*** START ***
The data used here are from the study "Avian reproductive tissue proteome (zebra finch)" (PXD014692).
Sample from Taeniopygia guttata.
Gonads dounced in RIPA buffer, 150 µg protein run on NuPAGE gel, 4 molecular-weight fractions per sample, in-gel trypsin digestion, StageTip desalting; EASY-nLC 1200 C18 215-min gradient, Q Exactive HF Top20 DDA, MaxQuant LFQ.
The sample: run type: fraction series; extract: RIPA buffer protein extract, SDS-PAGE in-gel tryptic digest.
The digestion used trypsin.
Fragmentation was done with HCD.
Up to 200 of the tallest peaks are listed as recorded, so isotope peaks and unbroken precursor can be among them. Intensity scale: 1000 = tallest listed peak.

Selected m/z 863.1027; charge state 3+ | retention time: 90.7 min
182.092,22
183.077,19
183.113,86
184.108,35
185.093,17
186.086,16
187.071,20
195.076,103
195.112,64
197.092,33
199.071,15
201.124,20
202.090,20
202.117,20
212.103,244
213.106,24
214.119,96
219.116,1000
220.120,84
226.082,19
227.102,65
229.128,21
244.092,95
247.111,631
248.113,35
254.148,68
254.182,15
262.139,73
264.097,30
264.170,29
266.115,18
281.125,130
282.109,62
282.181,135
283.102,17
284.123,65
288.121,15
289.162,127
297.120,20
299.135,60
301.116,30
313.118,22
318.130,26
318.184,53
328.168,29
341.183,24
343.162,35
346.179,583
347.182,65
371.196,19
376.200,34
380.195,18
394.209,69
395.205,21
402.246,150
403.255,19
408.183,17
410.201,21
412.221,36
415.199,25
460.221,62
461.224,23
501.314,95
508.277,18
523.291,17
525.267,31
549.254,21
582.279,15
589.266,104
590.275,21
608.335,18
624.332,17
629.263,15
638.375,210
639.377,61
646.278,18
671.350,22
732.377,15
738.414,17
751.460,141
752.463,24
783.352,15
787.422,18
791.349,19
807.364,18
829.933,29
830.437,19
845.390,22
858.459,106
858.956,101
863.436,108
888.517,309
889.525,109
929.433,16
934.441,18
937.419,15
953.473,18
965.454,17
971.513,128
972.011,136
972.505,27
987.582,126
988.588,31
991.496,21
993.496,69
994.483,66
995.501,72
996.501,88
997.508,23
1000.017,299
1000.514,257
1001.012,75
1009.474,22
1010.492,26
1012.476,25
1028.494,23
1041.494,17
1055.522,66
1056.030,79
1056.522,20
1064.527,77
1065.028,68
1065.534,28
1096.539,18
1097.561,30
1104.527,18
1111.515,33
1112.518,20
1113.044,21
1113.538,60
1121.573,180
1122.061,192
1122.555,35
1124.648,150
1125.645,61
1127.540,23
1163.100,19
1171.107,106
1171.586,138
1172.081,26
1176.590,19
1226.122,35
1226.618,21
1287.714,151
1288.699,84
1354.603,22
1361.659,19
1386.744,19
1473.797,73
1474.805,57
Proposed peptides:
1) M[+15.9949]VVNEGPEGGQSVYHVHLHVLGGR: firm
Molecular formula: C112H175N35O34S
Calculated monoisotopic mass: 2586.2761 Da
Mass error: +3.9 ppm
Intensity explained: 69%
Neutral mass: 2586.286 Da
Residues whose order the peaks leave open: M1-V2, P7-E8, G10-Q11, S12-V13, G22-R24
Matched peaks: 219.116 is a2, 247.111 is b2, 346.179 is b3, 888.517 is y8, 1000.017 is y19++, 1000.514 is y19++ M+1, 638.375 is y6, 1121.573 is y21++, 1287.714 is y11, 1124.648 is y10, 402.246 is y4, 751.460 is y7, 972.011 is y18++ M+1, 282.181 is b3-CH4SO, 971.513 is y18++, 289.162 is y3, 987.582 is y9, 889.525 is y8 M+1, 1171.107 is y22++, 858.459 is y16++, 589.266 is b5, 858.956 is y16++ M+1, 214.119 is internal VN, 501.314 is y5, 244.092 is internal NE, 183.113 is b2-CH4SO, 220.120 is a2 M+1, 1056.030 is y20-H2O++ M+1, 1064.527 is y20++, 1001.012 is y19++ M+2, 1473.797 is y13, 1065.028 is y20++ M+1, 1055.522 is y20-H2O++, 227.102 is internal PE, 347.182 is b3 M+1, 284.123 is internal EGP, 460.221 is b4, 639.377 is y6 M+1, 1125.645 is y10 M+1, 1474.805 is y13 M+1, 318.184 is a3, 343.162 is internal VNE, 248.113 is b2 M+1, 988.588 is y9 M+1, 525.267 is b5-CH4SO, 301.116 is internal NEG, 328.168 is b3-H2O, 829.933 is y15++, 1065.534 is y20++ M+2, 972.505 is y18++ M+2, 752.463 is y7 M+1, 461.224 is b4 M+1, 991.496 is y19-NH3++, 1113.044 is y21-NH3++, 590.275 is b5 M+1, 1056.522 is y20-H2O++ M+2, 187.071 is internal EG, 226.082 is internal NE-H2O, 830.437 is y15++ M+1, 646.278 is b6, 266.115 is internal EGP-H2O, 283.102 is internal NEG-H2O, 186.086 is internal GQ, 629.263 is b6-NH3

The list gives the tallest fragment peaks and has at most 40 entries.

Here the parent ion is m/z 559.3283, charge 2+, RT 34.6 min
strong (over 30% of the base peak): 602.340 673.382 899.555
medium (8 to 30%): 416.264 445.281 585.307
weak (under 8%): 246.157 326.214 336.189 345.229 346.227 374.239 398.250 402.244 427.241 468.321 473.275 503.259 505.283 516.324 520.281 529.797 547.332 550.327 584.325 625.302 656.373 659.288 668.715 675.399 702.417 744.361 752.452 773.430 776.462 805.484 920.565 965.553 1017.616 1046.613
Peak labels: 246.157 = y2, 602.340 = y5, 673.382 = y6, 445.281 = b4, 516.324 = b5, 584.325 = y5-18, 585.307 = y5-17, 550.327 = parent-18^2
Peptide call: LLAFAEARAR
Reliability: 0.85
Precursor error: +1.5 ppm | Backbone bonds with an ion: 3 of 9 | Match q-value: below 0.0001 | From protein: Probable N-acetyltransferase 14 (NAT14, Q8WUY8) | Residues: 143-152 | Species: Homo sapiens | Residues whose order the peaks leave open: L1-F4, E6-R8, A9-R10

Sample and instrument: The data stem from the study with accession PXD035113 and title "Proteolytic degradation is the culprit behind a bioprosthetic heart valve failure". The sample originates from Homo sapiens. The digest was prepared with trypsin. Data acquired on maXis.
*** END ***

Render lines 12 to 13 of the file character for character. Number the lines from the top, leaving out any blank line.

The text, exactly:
184.108,35
185.093,17